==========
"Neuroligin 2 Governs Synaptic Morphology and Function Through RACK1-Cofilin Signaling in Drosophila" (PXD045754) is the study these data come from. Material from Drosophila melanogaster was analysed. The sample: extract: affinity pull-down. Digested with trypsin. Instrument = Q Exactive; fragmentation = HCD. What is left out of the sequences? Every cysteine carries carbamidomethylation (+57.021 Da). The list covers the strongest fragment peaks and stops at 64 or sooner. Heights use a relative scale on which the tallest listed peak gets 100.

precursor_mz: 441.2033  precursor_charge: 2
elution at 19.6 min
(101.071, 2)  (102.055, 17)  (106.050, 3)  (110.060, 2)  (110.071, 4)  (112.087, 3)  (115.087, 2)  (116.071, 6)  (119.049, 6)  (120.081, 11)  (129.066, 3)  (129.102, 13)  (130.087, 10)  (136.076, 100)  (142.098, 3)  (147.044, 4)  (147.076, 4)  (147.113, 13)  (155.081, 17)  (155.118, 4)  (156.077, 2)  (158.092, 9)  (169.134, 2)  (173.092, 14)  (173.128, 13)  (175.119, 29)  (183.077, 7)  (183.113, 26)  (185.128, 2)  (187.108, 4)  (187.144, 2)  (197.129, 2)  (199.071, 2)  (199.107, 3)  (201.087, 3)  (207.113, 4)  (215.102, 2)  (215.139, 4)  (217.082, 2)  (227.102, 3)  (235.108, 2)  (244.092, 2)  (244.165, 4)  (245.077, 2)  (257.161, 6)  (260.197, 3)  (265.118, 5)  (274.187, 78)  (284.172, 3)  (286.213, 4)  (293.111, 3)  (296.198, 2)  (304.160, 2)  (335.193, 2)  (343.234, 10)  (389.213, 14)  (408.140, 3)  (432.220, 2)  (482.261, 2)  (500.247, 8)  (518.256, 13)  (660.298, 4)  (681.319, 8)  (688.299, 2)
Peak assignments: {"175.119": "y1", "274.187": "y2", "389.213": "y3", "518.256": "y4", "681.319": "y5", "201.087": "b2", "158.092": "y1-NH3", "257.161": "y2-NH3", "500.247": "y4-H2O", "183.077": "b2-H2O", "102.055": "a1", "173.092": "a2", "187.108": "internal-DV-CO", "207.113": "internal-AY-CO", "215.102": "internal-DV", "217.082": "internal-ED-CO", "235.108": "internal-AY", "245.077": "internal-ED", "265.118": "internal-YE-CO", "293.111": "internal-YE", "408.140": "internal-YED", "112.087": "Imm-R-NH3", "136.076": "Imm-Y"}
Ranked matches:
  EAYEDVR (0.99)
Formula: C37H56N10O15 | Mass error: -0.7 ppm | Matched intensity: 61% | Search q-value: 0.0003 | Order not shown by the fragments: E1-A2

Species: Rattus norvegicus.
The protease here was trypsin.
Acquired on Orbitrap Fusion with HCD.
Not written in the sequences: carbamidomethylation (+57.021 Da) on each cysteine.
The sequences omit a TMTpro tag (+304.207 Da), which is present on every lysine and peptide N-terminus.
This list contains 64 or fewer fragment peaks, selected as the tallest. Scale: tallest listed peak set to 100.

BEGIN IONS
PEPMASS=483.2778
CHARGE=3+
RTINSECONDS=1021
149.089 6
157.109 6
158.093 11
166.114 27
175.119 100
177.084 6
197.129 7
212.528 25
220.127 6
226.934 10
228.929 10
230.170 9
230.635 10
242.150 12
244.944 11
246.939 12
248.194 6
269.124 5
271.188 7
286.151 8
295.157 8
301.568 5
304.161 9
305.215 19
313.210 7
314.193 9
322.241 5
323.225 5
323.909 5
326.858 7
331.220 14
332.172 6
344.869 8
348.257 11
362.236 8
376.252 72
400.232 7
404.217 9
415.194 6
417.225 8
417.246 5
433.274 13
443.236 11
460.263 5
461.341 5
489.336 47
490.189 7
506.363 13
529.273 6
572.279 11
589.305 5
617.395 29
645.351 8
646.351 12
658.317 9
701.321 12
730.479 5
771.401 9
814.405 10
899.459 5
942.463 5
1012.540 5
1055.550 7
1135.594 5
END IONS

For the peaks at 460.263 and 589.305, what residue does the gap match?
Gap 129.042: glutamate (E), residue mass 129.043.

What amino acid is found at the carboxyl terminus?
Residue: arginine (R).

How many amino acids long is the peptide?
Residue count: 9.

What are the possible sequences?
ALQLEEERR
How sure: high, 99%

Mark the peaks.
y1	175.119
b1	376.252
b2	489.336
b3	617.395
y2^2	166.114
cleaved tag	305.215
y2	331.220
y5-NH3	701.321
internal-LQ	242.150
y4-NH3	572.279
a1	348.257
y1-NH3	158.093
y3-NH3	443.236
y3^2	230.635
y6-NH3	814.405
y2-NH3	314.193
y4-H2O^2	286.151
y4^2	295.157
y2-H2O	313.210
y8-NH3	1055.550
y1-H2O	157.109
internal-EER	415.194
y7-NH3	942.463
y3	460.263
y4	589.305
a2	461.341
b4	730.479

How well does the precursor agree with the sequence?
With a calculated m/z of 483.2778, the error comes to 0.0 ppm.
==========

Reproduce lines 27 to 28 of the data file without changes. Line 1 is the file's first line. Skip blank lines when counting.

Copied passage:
220.127 6
226.934 10